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    Trump's First Kill: Why the Deadly US SEAL Mission in Yemen Failed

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    Less than two weeks into Donald Trump's presidency, a contentious raid on Al Qaeda in Yemen left a decorated US Navy SEAL and ten children under the age of 13 dead; America's NBC News asserts that the new President was entirely to blame.

    NBC News conducted an investigation into the mission that led to the death of SEAL Ryan Owens.

    During his speech before Congress, the newly-elect President Trump praised the Navy special operations frogman who perished during a raid in Yemen. Owens’s grieving widow was present during the speech. 

    "Ryan's legacy is etched into eternity," President Trump said as he looked at Ms. Ryan.

    NBC News, however, conducted an investigation and came to the conclusion that President Trump was to blame for the initiating the combat operation.

    According to NBC, Owens died during a "black ops" raid – a super-secret operation in Yemen. The operation was part of a strategy developed by the Obama administration starting in early 2016.

    "In late 2016, as the Obama administration deliberated [its] next steps in the country, a new campaign plan was created," NBC reads. 

    "But it deferred a final decision, and as is customary in any handoff from one (presidential) administration to another; President Trump was accorded the privilege of approving any new operations and commitments."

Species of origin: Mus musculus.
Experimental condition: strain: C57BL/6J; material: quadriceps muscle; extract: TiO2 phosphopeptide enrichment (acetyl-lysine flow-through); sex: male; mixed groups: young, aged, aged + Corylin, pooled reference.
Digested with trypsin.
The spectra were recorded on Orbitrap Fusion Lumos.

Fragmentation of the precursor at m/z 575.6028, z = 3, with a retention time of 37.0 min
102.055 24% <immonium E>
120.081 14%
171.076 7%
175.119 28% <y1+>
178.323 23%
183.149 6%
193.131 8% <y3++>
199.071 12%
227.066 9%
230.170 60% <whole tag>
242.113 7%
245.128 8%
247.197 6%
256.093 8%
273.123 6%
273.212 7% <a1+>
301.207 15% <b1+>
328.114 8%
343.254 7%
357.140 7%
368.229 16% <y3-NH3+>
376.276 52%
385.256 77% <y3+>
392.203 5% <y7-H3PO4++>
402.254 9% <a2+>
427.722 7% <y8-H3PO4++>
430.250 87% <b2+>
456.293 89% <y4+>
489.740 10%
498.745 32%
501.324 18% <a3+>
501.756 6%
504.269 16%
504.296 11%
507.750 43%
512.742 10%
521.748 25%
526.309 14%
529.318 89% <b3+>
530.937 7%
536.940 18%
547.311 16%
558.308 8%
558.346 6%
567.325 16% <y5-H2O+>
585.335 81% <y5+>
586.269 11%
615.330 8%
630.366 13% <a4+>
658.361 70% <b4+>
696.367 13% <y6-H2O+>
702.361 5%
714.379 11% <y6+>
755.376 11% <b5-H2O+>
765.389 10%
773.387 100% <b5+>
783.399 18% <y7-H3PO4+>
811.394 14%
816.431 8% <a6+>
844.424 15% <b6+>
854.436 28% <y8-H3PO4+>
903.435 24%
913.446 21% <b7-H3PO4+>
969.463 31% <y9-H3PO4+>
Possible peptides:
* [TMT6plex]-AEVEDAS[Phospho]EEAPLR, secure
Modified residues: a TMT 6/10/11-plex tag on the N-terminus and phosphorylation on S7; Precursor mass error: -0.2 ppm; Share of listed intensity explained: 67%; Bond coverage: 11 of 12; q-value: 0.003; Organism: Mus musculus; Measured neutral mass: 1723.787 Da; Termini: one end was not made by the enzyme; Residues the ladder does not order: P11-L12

While the White House was still in transition, US and UAE intelligence kept working on Yemen. The intelligence officers identified a village where "important activity” was taking place. The intelligence agencies asserted that the site was an important facility of Al Qaeda on the Arabian Peninsula (AQAP), a terrorist organization, and proposed a manned raid.

    The official objective was to retrieve electronics and documents that would have provided the US forces with information on the membership of AQAP. NBC claims that there was another objective, secret even from "many inside Pentagon" – a capture or kill order on AQAP leaders. 

    The mission had been discussed by President Trump’s security team, which reportedly included: the President himself, Vice President Pence, Defense Secretary James Mattis, then-National Security Advisor Michael Flynn, Chairman of the Joint Chiefs of Staff Gen. Joseph Dunford, CIA Director nominee Mike Pompeo, chief strategist to the President Steve Bannon, and presidential son-in-law Jared Kushner.

    In a break with the policies established by previous administrations, no State Department representative was present at the meeting.

    According to two unnamed sources in the White House, Mattis and Dunford described the mission to President Trump. Their idea was that, if AQAP leaders were indeed on site, the raid would be a big win for US forces. Otherwise, intelligence material would still be good enough, as it would have provided information for more raids.

    Steve Bannon and Jared Kushner argued, though, calling the plan “the leftover” from Obama's administration.

    President Trump reportedly consulted Flynn, a former director of intelligence for the JSOC. After consulting with his former colleagues at Ft. Bragg in North Carolina and allegedly speaking to his UAE counterparts, Flynn advised approving the raid, arguing that decisive action would win Trump political points, as opposed to President Obama, “a hesitant and endless deliberator,” NBC reports.